Selfie with room full of participants in the background

Keynote Selfie

We covered three main themes:

  1. Interaction & Impasse (this post)
  2. Challenge & Curiosity
  3. Durable Learning

I’ll provide resources for each of these categories, starting with Interaction and Impasse, in this post.

Interaction and Impasse

 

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Steal Back Your Time and Accomplish Your Goals

I began a “sabbatical” from regular work-for-someone-else life about a month ago. I work from home. I have a startup. I want to accept just enough work to get by financially (but not more than that). I want to achieve that some kind of illusion of work-life balance. I want to exercise more. I have several passion projects that I’ve wanted to spend time on for a very very long time.

If you’ve ever had a period of time like this (or if you just work remotely), you know that finding some kind of structure to your hours, days, weeks, and projects can be daunting. If you’re not careful, you always feel guilty about what you’re doing. I spent two years working remotely for a European company, and found that tracking the hours I actually worked was helpful for bringing balance to the remote working life. But I hate bookkeeping and so I evolved a simple system of moving glass pebbles for each hour I worked during the week.

Now I’ve modified this system to include a breakdown of how I want to spend my hours, and specific goals I have. At the beginning of the week, I have a clean slate for hours/goals I want to accomplish (and it can vary from week to week):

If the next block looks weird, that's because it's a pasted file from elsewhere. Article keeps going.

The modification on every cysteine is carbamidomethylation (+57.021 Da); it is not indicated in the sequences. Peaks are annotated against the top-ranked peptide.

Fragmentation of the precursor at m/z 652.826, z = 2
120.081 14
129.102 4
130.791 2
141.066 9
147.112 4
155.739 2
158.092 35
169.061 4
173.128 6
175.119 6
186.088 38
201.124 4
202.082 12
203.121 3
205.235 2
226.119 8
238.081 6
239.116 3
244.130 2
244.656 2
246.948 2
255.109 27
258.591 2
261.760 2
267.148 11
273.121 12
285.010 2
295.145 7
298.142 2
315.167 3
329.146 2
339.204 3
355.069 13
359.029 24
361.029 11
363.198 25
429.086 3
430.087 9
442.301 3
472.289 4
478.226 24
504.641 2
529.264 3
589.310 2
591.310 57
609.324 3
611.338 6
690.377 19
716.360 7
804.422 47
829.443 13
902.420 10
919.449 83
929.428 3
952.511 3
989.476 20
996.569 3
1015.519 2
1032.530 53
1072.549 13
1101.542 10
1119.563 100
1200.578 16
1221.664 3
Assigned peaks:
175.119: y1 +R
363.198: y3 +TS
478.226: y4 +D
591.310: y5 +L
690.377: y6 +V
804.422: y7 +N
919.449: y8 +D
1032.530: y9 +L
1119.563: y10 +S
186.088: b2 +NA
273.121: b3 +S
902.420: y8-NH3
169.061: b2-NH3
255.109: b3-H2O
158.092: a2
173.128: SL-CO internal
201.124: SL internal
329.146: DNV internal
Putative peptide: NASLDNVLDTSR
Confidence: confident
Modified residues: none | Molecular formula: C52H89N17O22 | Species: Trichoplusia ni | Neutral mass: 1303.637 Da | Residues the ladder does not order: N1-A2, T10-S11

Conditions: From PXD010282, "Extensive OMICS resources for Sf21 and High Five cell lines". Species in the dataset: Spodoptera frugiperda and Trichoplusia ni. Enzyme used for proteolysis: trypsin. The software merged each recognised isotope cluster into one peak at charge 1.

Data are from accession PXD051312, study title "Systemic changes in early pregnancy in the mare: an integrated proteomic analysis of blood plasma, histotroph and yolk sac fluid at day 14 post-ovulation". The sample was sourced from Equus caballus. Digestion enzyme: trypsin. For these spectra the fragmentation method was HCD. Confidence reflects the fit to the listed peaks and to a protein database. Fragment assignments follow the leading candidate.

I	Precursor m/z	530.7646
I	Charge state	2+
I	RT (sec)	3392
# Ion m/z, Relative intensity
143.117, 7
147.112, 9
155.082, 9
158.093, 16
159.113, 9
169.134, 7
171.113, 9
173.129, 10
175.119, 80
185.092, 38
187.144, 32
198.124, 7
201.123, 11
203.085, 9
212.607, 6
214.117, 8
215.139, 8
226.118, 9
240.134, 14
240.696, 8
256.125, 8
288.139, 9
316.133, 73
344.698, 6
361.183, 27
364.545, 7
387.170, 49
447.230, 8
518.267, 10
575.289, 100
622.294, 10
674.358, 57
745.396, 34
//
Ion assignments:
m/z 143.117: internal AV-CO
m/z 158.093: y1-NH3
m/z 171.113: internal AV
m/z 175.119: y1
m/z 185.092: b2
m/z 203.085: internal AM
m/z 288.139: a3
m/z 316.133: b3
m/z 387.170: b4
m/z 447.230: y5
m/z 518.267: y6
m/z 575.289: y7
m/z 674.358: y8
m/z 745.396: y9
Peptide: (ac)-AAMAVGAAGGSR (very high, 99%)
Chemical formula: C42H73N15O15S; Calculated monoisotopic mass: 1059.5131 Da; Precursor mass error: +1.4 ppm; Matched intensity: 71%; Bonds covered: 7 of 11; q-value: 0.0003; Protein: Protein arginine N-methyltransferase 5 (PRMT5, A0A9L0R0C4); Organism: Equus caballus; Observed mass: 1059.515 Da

fluid-work-full-slate

The full slate for last week included three exercise goals (hit daily step goal, meditation/yoga three times, strength training three times). Also in the work-life-balance category, I had a personal writing goal of 6 hours a week. You can see the bulk of my time for the week should be spent in working on the startup (roughly 3 hours a day) and accumulating some billable hours (roughly 4 hours a day).

As each day progresses, I simply move the right “pebbles” into the accomplishments for the day. This creates a nice feeling of accomplishment, and as I look back over the week, I can see the patterns to my days. Here are 4 days from last week.

fluid-work-4-days

When I’m not feeling very “work” productive, I simply focus on getting other goals I can accomplish until I feel more productive. On some days that means I can absolutely justify going for an hour-long walk outside in the sunshine, because I have a step goal to reach. Other days (like today) it means permission to spend an hour writing a blog post (personal writing). Sometimes, the pebbles validate my feeling of not being productive enough, and motivate me to do better. Other times, the pebbles show me that I’m spending too much time on a particular project and ignoring other places where I need to focus my attention.

I’ve tried using apps for doing something like this (HabitBull is a good one), but I find that an app is too easy to ignore. If I put the collection of pebbles for weekly hours and goals somewhere visible, it is a daily reminder of what I want to be doing with my time and helps me to meet those goals.

I think this same sort of strategy can be helpful for anyone who is trying to steal back their time to reach a goal, whether that be studying for a degree, trying to meet an exercise/diet goal, writing a book, or spending time with your family. We live in an age of distraction. You have to actively steal back your time from the Internet and digital distractions in your life to accomplish your goals.